And I should note, I’ve already done something like this myself.  I have a TV pilot that I wrote in which I started with a disabled protagonist named Callie Grant who is in a wheelchair.  I later decided that she should also have a murdered father to provide good plot seeds.  So I put Callie in a wheelchair in a car crash where hackers murdered her father by taking control of his car and crashing it.  And in that crash, Callie was disabled.  In my mind, Callie was disabled first.  But inside the series, the logic is reversed and the crash that killed her father also put her in the wheelchair.

Now back to BREAKING BAD.

The other thing to note about Hank is that he’s kind of the anti-Walt.  Walt is reserved, intellectual, and unsuccessful.  Hank is bombastic, bordering on offensive, in personality a jock with no intellectual pretensions, and successful at what he does.  He’s a great contrast to Walt.

Still, he and Walt get along.  But one gets the feeling that’s because Hank doesn’t see Walt as any real competition.  Walt’s not good at the things Hank cares about.  Though Hank has respect for Walt – he is one of the only people to say anything nice about Walt in the pilot, when he teases Walt saying he “has a brain as big as Wisconsin.”

But Walt clearly resents Hank.  Hank grates on him, and there’s some envy in the way Walt responds to Hank.

And, of course, the relationship between the DEA agent and the drug dealer is a terrific plot seed for future conflict.

Hank’s wife Marie is Skyler’s sister.  She only has one notable scene in this pilot, with Skyler.  But she leaves a good impression in that scene.  She’s clearly uptight and interfering, and while she and Skyler are close, there’s tension in that relationship.  So while Marie doesn’t have a huge impact on the pilot, she is put in place to be a factor in the rest of the series.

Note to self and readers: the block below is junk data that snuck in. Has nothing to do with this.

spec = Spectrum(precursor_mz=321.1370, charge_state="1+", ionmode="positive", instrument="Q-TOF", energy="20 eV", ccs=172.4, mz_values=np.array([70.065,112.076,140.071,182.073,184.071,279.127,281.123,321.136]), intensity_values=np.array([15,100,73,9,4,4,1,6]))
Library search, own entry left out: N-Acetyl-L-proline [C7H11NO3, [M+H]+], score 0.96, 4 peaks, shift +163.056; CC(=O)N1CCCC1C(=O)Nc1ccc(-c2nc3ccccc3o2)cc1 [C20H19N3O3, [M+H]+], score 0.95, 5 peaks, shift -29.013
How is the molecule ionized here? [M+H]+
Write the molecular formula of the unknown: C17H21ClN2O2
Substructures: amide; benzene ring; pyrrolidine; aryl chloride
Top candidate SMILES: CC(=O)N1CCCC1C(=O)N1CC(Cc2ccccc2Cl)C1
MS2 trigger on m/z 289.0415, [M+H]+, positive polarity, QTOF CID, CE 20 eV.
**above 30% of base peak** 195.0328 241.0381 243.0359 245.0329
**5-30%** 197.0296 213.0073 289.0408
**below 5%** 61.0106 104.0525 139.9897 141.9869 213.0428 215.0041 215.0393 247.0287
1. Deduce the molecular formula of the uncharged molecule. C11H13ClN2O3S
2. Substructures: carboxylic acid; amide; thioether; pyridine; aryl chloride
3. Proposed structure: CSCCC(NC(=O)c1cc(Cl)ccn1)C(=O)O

But she doesn’t really have any special relationship with Walt.  Her key relationship is with Skyler.

The final character of note is Jesse, who will become Walt’s partner and occasional antagonist throughout the series. In fact, after Walt Jesse is probably the most important character in the show.

Now Jesse is introduced through coincidence.  Walt goes on a drive-along with Hank to a drug bust and he sees his former student fleeing the bust.  And now Walt has an entry into the world of meth.

It’s a coincidence, but it doesn’t seem like an egregious one.  Walt just happens to see someone he knows on the bust.  That coincidence itself doesn’t drive the series, though their relationship does.

Anyway, Jesse is also an interesting character.  On the surface, he seems like a complete goof.  We first meet him falling backwards out a window with no pants on.  (Hmm… being without pants is a theme in this show.  At times both Jesse and Walt end up pantsless.)  And he likes to pretend he’s a big deal, but from the way Krazy-8 responds to him, it’s clear that Jesse isn’t the tough dude that he thinks he is.

But Jesse does know a thing or two about the meth trade.  In this world, he is Walt’s mentor, and he’s Walt’s entry into this world.

Though in the pilot, he’s also a nice source of comic relief.

In a lot of ways, the relationship between Walt and Jesse is the most complex in the series.  There’s some conflict there from the fact that Walt flunked Jesse in high school chemistry.  And there’s a mutual lack of respect, as when Jesse mocks Walt’s finicky chemistry methods.  Though that changes when Jesse sees the results.